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95/96 review:
Put it this way, I wouldn't bother with the highlights video. The previous season's optimism took no more than a couple of weeks to disappear and it was pretty much downhill all the way from then on.

It seems like a very long time since we opened the campaign with a competent victory over Sheffield United. A lot of water has passed under the bridge since then. Many will point the finger at the manager for what's happened - I've never believed that to be fair and I haven't changed my mind about it now. Success demands a little more patience and understanding from the fans. When Graham Taylor took over, one of his first comments was that we should be satisfied with finishing in the top half of the First Division - no-one batted an eyelid. Glenn Roeder achieved that target and has never been given the credit.

Errors were made, of that there is no doubt. The failure to secure a decent centre forward was crucial, for team confidence as much as anything else, and the list of excuses produced did nothing for Roeder's relations with the fans who simply wanted to see a solution to the problems. Even then, though, we should be bloody thankful that we didn't get saddled with Uwe Fuchs' wage bill...

But I've always felt that the striker issue was a smokescreen. The fact was that much of the time we weren't playing well enough anyway. Prior to Devon White, none of our temporary centre forwards (Beadle, Wilkinson, Dixon) scored. Beadle was crap, obviously, but the other two know where the goal is and we didn't provide them with decent service. With or without a tall striker, our approach play was consistently poor. Blame Roeder if you want (and, yes, he has to take his share) but don't forget some of the worst culprits. Quite how Craig Ramage came second in the player of the season poll is beyond me - people evidently have very short memories.

Injuries aside (I'll get there in a minute), the season was characterised by chronic poor form on the part of critical players. Some (Ramage, Porter) didn't look at all interested; some (Hessenthaler, Holdsworth, Foster, numerous others) had their seasons disrupted by injury; some (Miller) were just inexplicably out of form. You just can't afford to have that happening every week. So, while our midfield was creatively bankrupt, our defence lost its previously invulnerable look and started leaking stupid goals at inopportune moments. Again, the blame has to be shouldered by everyone - players are responsible for their own actions.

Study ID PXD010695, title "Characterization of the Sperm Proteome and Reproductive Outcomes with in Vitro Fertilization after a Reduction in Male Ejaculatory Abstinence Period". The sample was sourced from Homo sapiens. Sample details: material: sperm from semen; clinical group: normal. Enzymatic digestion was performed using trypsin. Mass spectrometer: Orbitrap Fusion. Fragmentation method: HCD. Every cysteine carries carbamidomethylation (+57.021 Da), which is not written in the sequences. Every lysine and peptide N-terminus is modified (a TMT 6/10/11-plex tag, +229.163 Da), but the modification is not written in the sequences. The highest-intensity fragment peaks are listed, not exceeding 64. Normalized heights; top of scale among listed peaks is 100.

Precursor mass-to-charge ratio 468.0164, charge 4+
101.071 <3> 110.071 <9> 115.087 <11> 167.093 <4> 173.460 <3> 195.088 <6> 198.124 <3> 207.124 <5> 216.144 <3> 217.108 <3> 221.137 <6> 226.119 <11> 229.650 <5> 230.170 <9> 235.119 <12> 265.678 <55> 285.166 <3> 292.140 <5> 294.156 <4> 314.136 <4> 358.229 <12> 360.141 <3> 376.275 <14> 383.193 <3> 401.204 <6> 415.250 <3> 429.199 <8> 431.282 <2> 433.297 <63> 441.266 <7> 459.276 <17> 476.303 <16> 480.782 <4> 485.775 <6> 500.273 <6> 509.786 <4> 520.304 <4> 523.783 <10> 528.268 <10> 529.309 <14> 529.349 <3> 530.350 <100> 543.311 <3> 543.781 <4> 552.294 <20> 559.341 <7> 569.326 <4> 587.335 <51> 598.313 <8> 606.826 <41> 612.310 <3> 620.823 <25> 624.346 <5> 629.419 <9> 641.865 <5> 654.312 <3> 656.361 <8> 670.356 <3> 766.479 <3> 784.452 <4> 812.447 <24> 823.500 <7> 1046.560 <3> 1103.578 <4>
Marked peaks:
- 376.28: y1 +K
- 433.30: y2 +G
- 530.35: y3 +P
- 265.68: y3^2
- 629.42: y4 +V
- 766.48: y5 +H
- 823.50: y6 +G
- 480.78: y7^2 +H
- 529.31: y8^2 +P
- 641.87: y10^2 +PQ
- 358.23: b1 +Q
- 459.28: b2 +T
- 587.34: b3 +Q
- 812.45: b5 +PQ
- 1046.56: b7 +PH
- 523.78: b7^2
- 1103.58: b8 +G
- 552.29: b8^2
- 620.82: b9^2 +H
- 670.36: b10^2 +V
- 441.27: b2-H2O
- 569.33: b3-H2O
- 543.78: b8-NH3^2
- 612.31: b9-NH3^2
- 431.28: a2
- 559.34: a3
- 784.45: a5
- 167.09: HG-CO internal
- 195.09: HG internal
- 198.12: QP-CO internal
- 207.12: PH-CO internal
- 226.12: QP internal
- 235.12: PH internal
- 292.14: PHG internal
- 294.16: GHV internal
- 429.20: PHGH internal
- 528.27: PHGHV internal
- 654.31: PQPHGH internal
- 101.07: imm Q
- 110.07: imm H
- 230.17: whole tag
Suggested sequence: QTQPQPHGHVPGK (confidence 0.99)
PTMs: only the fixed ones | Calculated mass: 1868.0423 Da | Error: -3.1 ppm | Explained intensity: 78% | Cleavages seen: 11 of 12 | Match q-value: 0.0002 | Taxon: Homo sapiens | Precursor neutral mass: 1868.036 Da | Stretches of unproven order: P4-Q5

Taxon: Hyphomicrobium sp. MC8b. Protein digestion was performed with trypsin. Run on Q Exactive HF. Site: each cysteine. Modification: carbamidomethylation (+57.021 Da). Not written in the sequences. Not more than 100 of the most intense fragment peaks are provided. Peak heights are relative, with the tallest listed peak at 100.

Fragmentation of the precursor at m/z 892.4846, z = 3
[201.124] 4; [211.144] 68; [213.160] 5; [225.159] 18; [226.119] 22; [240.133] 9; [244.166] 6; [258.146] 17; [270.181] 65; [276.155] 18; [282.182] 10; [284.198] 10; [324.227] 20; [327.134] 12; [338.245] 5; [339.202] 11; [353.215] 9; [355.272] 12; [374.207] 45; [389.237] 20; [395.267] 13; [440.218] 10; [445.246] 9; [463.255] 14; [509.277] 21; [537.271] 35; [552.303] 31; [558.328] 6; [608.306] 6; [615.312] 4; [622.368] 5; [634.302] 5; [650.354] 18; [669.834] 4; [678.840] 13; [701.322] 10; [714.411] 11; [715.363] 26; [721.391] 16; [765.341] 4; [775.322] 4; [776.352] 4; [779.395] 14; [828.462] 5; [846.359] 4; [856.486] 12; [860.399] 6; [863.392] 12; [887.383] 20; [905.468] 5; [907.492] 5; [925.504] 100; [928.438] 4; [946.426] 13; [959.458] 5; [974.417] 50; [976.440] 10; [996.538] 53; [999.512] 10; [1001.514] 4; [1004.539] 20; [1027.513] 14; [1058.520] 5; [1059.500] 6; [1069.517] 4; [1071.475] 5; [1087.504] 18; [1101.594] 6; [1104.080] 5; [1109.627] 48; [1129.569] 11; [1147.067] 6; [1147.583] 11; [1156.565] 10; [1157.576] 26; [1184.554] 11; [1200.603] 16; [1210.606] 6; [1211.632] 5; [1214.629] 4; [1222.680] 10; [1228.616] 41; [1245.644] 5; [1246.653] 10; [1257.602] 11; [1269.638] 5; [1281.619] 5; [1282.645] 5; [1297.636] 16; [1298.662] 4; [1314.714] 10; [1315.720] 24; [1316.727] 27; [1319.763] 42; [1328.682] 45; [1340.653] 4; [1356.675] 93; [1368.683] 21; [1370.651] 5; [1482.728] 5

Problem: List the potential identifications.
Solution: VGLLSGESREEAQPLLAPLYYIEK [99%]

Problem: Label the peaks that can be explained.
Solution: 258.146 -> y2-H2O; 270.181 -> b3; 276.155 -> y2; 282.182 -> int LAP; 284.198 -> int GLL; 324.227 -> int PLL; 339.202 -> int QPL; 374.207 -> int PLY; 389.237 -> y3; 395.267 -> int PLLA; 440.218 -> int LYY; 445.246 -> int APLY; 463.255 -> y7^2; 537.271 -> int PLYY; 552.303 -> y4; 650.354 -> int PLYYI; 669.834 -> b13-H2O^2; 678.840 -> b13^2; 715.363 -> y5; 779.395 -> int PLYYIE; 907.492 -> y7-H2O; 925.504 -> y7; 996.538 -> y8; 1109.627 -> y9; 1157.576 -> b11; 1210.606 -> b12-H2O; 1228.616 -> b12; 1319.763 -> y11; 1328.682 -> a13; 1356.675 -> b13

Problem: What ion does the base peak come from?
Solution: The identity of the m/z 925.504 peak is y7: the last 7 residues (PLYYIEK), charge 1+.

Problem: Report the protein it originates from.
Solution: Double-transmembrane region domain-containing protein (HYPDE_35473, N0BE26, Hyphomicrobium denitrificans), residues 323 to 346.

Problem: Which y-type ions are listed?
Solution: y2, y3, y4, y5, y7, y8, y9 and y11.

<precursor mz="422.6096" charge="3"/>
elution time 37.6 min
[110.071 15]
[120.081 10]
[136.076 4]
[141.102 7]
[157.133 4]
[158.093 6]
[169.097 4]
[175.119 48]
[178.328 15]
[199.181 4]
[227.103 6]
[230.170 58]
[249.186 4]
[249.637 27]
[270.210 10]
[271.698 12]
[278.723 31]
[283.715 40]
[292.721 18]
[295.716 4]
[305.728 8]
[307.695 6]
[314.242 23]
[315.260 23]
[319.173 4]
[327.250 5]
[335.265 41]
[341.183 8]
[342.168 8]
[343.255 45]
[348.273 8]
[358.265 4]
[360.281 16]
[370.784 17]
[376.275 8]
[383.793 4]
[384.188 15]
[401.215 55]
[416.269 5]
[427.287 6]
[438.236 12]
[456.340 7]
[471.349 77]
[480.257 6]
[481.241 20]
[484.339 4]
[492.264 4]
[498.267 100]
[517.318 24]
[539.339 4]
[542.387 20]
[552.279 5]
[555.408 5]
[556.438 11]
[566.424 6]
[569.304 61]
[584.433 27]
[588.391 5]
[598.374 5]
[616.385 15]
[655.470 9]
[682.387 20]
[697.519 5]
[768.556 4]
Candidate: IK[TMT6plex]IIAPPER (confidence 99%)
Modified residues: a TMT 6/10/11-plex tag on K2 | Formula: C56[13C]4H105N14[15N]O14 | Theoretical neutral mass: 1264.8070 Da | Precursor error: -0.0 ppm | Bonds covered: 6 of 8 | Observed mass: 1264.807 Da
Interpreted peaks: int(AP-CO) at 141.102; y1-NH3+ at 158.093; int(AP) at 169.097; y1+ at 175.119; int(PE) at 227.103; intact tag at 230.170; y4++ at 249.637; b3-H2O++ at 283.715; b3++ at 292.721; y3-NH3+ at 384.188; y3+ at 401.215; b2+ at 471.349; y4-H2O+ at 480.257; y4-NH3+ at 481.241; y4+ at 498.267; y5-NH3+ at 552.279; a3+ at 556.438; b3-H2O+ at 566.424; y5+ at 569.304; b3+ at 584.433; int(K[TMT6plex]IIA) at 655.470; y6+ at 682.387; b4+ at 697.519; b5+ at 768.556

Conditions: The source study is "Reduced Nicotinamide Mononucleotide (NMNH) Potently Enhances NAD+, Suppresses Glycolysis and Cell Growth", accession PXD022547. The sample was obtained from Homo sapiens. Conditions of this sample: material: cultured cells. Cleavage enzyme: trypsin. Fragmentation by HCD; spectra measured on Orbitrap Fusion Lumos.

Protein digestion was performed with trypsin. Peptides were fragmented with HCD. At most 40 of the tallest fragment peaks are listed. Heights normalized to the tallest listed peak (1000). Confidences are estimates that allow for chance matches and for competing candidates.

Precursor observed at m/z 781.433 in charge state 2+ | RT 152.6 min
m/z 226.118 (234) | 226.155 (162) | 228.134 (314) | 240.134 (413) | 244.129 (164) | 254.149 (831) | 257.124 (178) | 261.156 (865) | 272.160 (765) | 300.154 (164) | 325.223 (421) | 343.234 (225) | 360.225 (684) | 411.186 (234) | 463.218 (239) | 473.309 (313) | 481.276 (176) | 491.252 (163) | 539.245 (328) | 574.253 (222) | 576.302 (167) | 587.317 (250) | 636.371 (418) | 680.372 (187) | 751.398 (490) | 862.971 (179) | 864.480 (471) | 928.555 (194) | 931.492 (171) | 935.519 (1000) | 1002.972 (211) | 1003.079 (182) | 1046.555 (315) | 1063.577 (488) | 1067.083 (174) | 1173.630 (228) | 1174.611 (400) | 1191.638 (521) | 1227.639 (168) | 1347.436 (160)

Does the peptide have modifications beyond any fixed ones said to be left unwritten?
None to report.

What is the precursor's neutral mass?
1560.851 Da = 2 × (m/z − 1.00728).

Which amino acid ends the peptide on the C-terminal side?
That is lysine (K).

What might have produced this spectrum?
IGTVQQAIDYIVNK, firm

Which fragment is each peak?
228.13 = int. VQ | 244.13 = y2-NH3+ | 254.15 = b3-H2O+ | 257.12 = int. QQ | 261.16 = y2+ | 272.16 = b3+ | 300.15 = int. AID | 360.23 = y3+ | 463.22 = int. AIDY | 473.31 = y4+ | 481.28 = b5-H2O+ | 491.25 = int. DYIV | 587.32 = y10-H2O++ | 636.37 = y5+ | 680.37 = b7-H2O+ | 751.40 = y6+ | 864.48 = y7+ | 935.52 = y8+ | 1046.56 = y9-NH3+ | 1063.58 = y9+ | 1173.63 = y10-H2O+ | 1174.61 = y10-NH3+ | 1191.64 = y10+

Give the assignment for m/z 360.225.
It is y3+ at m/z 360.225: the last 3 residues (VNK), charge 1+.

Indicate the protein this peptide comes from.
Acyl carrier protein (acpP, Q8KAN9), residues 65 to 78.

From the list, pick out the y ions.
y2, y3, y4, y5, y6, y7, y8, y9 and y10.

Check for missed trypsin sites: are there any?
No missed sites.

The injury situation proved to be most damaging, though. In the previous season, we'd seen what could be achieved with a relatively settled side - this time we saw the flipside. Apart from the continual chopping and changing due to a seemingly endless list of minor injuries, we lost many first team regulars for prolonged periods. In the end, a grand total of 34 players made appearances - that's a figure Barry Fry would be proud of. On occasions we struggled to find fourteen fit players (and people have the cheek to criticise Stuart Murdoch's efforts with the reserves - half the time we didn't even have any reserves).

It's an age-old excuse, of course. But show me a side that can survive an injury crisis like ours and I'll show you a bloody miracle. Losing senior professionals is bad enough - you also have to remember that players were plunged back into the first team too early (we had no choice but they often got injured again) and that they'd hardly even trained with each other let alone played as a team. It takes time to build understanding in a side - you can't just throw the fit players together and hope.

It's the way with these things that people like to have the comfort of a scapegoat. If you pretend that the problems are easily solved, you feel a lot more secure. It never works like that, though. Sacking Glenn Roeder might have made a lot of people feel better but I don't believe we'd have stayed up if it had happened earlier. The underlying problems at the club (particularly with the finances) are still there, the short-term troubles didn't go away when Taylor arrived (come April and we were playing the local derby with a junior in central defence).

Undeniably, there were some truly dire performances in the first seven months of the season. But there were under Taylor too - it's amazing how the players were blamed for the Portsmouth defeat and not for the undignified shambles at Charlton. Equally, many bemoaned our away performances as negative then applauded a dour goalless draw at Reading as "a step in the right direction". The sudden rush of goals towards the end of the season, culminating in a six-goal demolition of Grimsby, was hugely encouraging but it came too late, when the pressure was off. It does no-one any good to repaint history in black and white.

Obviously, I'd love to believe that relegation will mark the beginning of a rebirth for Watford Football Club. But I've been there before. There are no shortcuts and I'm deeply suspicious of the unbounded optimism that seems to be in vogue right now. The only way we'll get out of this is by a lot of bloody hard work. Graham Taylor will know that. That means us as well. If things don't go right straight away, we must all pull together and get behind the team - I'm sick of hearing muttered criticism instead of real support when we're losing.

It's been a nightmare season. Rather than sweeping it under the carpet and forgetting about it, we have to learn from it, use it to our advantage, emerge smarter and wiser. Right now, I don't see enough evidence that that's happening.

Ian Grant